Cultivate Memories (part 2)

by karen Krolak
These images were all taken from the same section of Selene Colburn and Paul Benney's  Bethlehem Walking Tour at Cultivate 2011. As we braved our way through the field, all three seemed to evoke the same sensation of finding a path and yet they seem to tell very different stories.  I enjoyed how even the woman's tattoo resembled a mysterious map.


Monkeyhouse Master Class @MDF

by karen Krolak

Amherst will be brimming over with opportunities to explore a wide spectrum of dance this weekend when the Massachusetts Dance Festival arrives at UMASS. You can sample everything from Classical Indian to Jazz Fusion during the day and then catch an equally diverse concert that evening.

Come join me for a partnering class designed to cover the basics of weight sharing at 12:15 PM. Then, after lunch and a rousing round table discussion, you can check out Ryan Casey, Monkeyhouse's new Blogger-in-Residence, as he gets people tapping.  All workshops will be at the UMass Amherst Totman Building. For more info, scoot over to the festival website.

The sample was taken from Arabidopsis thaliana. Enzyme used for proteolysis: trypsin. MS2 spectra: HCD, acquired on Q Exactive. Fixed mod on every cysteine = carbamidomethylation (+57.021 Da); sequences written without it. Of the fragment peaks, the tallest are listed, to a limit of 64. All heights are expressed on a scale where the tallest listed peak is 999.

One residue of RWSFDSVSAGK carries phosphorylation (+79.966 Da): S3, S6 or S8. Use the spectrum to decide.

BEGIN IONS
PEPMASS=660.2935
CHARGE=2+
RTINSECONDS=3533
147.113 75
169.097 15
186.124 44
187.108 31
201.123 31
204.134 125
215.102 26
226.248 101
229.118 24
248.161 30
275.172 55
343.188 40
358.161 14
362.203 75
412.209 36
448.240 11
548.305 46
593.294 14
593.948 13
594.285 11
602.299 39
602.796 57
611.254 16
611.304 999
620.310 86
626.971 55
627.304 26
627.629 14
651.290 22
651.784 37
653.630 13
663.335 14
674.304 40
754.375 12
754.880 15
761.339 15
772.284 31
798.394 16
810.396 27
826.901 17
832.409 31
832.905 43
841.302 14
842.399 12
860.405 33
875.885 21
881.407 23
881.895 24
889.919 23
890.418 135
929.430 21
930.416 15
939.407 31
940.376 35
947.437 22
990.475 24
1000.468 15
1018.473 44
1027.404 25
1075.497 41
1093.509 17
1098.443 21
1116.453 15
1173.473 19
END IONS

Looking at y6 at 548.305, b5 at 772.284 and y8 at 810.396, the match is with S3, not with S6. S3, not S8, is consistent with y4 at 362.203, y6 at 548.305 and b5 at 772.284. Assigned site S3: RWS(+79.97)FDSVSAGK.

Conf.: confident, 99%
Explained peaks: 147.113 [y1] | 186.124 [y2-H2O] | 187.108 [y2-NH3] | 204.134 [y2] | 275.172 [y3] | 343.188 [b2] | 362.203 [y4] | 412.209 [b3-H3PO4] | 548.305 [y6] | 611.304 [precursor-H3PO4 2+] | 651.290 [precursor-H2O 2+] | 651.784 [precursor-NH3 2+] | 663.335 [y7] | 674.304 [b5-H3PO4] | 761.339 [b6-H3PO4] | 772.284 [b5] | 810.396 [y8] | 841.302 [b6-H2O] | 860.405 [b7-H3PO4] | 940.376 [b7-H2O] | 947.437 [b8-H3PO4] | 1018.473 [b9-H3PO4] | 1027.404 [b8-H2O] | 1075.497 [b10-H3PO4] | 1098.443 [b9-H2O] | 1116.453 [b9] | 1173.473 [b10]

Cultivate Memories (part 1)

 by karen Krolak

For several years now, I have been curious about how we remember choreography, the systems people use to record or capture movements. Is it more important to document the exact shape of the steps or should we focus in on the emotional energy of the experience? What can pictures tell us that words would fail to illuminate and vice verse? Do we understand something better with multiple viewings or do we simply start to over analyze it?

As Selene Colburn and Paul Benney guided us along a Bethlehem Walking Tour at Cultivate 2011, these questions began to skirt around the edges of my attention. Although I normally would not think to take pictures during a performance,  Arthur Fink's camera emboldened me and that diorama by the fountain begged to be photographed. Over the next few days, I will share some of moments/textures/movements that caught my interest on this walk. At the same time, I would love to hear other people's thoughts on recording choreography. Please feel free to share any comments, suggestions or questions of your own.